US officials have made contact with Omani counterparts to explore the possibility of reviving mediated nuclear talks between Washington and Tehran, with Israeli officials accusing them of seeking an interim agreement that would allow Iran to continue enriching uranium, according to a report Tuesday.
The report in Axios came some nine months after indirect talks aimed at reenergizing the 2015 nuclear deal between Iran and world powers collapsed, with the US saying the negotiations were no longer a top priority.
But on Tuesday, US President Joe Biden’s top official on Iran indicated that the US was looking to try again for a diplomatic solution to the Islamic Republic’s nuclear program, which Israel alleges constitutes an existential military threat.
“We hope that we can resolve this through diplomatic means, and we’re prepared to go down that path,” Robert Malley told National Public Radio.
According to Axios, which cited US, Israeli and European officials, Biden’s special envoy to the Middle East Brett McGurk made a secret visit to Muscat, Oman, in early May while in the region for public trips to Israel and Saudi Arabia.
The “US is working with the Omanis on the Iranian issue,” a European diplomat was quoted as saying.
Israeli officials quoted by the outlet expressed concerns that Washington was exploring talks for an interim agreement aimed at reducing regional tensions but that could leave some nuclear enrichment activity intact.
“The Americans want a time-out,” an Israeli official told Axios.
The US has repeatedly denied pursuing such a pact.
“There is no US discussion of an interim deal and no discussion of sanctions relief, or closing safeguards cases,” a spokesperson for the US National Security Council was quoted as saying.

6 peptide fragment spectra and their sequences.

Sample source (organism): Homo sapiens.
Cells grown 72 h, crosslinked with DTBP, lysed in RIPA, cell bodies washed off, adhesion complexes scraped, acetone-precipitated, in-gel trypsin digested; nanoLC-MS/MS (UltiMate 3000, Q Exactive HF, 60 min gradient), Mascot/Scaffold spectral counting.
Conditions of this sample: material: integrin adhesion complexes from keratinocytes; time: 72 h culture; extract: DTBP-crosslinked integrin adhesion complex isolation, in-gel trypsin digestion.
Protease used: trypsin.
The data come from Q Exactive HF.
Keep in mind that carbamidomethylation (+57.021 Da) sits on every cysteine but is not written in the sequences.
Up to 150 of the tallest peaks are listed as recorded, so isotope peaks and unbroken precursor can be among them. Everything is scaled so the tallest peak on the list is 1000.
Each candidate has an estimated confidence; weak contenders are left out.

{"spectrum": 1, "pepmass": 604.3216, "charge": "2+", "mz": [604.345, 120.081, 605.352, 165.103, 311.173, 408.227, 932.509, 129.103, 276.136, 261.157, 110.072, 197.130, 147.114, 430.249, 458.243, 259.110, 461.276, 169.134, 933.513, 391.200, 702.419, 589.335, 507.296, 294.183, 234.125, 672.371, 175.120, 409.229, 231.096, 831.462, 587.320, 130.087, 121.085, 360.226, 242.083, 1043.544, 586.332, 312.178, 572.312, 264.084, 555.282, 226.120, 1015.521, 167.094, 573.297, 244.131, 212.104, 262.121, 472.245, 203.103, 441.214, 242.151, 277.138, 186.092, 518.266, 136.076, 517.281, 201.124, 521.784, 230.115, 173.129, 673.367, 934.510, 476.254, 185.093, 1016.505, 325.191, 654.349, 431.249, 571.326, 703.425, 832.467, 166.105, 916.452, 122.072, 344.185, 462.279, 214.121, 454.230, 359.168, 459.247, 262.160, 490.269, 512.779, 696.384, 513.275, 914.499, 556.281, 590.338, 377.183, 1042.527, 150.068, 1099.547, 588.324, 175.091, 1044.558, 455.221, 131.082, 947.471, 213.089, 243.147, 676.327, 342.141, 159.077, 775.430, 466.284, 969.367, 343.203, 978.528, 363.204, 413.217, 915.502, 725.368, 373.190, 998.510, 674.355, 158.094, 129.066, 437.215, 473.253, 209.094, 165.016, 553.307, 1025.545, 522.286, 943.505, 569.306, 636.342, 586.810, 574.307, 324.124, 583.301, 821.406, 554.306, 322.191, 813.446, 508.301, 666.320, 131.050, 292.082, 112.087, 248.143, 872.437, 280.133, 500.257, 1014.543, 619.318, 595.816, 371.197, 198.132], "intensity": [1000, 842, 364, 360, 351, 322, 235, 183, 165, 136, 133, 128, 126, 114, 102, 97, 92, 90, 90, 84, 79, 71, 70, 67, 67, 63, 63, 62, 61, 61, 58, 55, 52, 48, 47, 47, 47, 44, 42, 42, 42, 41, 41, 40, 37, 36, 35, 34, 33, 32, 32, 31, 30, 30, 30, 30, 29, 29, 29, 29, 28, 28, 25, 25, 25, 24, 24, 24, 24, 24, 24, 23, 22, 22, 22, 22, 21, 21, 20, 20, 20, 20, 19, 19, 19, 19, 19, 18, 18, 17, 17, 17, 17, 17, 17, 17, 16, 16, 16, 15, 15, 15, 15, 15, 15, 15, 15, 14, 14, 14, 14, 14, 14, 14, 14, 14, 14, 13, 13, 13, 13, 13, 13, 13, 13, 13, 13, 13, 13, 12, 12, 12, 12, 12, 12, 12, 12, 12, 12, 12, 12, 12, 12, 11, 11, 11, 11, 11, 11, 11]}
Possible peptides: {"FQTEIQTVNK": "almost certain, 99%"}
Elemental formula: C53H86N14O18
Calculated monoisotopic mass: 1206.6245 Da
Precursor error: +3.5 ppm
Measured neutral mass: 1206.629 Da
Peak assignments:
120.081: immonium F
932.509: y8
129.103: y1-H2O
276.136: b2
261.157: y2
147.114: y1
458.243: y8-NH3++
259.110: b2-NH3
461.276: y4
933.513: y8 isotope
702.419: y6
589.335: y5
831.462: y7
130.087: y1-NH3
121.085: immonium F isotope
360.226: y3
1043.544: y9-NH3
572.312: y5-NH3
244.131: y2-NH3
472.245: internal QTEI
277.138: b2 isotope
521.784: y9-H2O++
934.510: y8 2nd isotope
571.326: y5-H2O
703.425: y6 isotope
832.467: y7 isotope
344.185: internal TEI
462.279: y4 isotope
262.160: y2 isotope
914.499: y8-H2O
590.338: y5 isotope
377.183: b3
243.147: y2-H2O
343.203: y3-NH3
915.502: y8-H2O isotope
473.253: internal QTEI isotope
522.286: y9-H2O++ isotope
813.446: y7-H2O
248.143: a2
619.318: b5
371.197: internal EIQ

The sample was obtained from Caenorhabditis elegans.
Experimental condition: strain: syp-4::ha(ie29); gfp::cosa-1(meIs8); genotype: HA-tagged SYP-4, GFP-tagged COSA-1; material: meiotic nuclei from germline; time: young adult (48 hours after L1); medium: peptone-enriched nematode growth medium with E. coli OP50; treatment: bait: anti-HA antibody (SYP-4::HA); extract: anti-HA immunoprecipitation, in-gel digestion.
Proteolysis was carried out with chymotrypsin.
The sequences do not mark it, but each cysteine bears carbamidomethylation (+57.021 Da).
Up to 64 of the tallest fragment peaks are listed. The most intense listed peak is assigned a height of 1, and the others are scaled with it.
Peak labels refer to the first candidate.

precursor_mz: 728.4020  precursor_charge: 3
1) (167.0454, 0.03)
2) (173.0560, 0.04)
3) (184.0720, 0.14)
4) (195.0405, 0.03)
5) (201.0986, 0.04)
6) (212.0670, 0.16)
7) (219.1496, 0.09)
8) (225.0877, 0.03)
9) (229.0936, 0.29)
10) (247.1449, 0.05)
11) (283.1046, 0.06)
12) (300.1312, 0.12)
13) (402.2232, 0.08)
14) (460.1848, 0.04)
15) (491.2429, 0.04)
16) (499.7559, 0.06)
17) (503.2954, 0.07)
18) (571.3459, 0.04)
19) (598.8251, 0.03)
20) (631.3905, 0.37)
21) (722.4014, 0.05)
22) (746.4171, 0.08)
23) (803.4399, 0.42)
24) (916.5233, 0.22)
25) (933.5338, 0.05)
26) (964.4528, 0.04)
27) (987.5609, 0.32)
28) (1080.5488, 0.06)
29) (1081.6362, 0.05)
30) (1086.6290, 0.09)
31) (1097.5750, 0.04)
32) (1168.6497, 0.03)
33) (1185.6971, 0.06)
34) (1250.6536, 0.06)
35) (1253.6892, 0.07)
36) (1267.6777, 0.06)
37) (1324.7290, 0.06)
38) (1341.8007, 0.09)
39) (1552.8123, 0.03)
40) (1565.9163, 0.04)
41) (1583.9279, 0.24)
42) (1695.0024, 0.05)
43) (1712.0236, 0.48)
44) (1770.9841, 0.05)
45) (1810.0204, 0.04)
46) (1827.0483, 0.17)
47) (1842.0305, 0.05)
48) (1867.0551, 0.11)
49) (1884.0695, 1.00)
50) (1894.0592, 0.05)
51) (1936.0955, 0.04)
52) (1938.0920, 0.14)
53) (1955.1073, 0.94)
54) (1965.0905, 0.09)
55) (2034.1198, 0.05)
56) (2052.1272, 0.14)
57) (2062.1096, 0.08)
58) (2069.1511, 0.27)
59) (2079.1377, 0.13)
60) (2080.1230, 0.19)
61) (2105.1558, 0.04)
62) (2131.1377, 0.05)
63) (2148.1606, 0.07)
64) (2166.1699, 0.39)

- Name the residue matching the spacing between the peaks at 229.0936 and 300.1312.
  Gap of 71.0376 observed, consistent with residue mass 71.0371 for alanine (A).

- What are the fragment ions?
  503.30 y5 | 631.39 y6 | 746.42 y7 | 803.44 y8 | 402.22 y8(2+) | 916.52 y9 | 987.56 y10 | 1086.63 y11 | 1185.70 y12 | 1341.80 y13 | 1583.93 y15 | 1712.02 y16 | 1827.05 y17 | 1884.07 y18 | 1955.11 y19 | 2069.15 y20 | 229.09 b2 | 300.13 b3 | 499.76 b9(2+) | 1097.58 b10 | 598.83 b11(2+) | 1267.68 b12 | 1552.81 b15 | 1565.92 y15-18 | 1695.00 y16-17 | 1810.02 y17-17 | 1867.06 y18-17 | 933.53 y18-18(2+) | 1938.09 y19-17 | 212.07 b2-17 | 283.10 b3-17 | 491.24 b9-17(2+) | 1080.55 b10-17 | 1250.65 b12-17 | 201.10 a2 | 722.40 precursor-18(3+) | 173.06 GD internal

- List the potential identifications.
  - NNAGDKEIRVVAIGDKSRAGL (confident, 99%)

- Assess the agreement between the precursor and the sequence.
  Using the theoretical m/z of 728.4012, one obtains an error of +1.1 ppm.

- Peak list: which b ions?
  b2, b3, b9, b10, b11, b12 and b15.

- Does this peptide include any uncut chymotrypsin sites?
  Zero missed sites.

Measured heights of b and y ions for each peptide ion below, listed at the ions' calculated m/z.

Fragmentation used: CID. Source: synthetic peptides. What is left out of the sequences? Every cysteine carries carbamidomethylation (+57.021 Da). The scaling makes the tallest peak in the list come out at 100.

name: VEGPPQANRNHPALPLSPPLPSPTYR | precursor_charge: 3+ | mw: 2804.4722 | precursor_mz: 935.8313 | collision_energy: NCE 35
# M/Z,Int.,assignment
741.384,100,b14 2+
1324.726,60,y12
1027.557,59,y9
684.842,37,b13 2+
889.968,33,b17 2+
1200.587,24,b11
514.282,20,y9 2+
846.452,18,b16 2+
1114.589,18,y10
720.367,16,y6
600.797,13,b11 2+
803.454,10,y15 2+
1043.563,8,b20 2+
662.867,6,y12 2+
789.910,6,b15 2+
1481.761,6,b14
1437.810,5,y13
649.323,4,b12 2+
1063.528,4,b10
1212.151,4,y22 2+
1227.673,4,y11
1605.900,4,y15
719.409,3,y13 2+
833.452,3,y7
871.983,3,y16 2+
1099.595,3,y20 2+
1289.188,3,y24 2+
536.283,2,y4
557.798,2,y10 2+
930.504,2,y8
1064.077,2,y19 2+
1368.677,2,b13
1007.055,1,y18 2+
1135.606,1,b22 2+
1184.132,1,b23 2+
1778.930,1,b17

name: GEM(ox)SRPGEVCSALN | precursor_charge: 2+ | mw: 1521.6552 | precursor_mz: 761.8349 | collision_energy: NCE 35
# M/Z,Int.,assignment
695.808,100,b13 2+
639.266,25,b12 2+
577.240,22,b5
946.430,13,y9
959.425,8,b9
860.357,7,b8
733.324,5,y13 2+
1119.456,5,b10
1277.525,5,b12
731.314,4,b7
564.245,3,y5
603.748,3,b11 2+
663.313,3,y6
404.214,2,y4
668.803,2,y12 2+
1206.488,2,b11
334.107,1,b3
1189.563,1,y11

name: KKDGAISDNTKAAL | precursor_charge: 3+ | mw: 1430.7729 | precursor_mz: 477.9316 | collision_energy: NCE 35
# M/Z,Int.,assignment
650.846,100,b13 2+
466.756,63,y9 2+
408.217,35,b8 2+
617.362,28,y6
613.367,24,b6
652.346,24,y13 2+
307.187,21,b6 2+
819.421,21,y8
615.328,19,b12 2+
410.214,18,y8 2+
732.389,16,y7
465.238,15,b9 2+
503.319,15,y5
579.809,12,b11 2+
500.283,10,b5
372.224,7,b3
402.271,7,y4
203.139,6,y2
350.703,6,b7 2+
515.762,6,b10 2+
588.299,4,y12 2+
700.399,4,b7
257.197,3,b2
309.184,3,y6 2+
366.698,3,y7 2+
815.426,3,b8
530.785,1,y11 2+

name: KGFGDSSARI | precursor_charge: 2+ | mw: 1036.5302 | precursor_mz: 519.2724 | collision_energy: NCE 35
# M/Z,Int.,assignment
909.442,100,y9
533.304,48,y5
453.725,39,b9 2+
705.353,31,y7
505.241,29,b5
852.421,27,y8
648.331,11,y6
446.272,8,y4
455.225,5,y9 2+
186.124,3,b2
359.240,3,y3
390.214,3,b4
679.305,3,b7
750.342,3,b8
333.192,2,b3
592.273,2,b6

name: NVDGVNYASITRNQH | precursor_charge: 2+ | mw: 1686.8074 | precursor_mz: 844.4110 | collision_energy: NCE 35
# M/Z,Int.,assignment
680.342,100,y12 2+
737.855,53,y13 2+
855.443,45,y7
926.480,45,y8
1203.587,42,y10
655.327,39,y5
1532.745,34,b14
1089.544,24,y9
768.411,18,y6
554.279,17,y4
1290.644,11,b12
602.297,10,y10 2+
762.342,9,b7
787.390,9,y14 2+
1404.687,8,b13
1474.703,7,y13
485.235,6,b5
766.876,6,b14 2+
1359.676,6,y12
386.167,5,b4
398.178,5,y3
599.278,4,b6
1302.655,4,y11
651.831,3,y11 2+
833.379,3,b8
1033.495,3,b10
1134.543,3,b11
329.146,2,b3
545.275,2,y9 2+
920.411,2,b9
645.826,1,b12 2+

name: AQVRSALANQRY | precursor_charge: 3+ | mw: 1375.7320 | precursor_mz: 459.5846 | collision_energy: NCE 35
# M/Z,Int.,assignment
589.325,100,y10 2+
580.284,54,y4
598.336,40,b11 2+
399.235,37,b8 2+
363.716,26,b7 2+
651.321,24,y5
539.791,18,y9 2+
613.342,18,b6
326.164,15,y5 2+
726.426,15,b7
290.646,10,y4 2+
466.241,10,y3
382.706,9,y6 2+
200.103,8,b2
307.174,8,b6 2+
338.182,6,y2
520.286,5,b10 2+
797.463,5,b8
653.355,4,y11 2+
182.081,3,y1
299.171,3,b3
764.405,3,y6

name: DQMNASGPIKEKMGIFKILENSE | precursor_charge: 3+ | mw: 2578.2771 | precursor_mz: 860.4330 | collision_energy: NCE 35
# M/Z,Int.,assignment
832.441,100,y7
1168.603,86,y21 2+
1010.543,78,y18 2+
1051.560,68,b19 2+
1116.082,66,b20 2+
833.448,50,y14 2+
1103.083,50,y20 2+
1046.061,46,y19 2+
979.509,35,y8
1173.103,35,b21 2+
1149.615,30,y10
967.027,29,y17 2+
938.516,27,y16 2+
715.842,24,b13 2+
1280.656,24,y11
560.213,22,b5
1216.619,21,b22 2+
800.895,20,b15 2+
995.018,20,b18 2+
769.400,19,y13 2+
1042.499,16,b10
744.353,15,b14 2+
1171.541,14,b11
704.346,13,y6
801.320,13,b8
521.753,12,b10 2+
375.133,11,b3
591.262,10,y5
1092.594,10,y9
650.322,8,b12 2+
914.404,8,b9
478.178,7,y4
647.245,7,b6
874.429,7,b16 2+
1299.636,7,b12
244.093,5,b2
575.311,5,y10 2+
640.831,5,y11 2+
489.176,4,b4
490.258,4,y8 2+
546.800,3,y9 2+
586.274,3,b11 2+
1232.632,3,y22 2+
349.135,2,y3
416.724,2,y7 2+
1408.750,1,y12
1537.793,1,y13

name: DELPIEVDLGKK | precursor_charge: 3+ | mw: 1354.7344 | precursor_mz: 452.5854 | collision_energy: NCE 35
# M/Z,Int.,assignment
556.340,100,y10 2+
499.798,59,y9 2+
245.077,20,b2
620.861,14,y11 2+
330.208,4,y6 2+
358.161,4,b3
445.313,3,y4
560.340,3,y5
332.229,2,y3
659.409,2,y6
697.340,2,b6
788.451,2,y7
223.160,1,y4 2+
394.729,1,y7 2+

There have been signs of late of burgeoning diplomatic activity surrounding Oman, which played a key role in jumpstarting the talks that eventually led to the 2015 deal with Iran, which the US pulled out of in 2018.
On Sunday, Oman’s Sultan Haitham bin Tarik landed in Tehran for a two-day jaunt, the first by an Omani leader to the Iranian capital in a decade. The visit came as Iran worked to shed many of the regional rivalries that characterized the past decade, restoring ties with Saudi Arabia and others and expressing support for full diplomatic relations with Egypt for the first time since 1979.
Axios reported that concerns over a possible interim agreement will be on the table when National Security Adviser Tzachi Hanegbi and Strategic Affairs Minister Ron Dermer visit Washington this week.
But Hanegbi, speaking to Army Radio Tuesday, said he knew of no new deal brewing and predicted the Americans would not forge a fresh agreement with Tehran.
“There won’t be a new deal because the Americans are insisting that it be improved — longer and stronger,” he said.
Last week, IDF chief Herzi Halevi warned that Israel could take military action against Iran, citing recent “developments.”
“Iran has made more progress in uranium enrichment than ever before. We are also closely examining other aspects of the [Iranians’] path to nuclear capability,” he said at a conference. “Without going into details, there are possible negative developments on the horizon that could prompt action.”
In February, Iran admitted that it had enriched uranium to nearly 84 percent purity, just a small step away from weapons-grade material. But on Tuesday, the country’s state-run news agency claimed inspectors from the Vienna-based International Atomic Energy Agency had ended a probe into the enrichment activity, and an investigation into a site where traces of nuclear work were found, ahead of a scheduled quarterly report by the UN watchdog.
Disagreements with the IAEA over its inspections had been reported as one of the issues that sank nuclear talks as they reached the finish line in August. Malley told NPR that Iran had “turned its back on a very realistic deal.”
He also warned that “all options remain on the table,” a nod to Israel’s push for a credible military threat to backstop diplomatic efforts.
“But we will also pursue diplomacy, because we think that’s the most verifiable and sustainable way to prevent them from getting a bomb,” Malley said.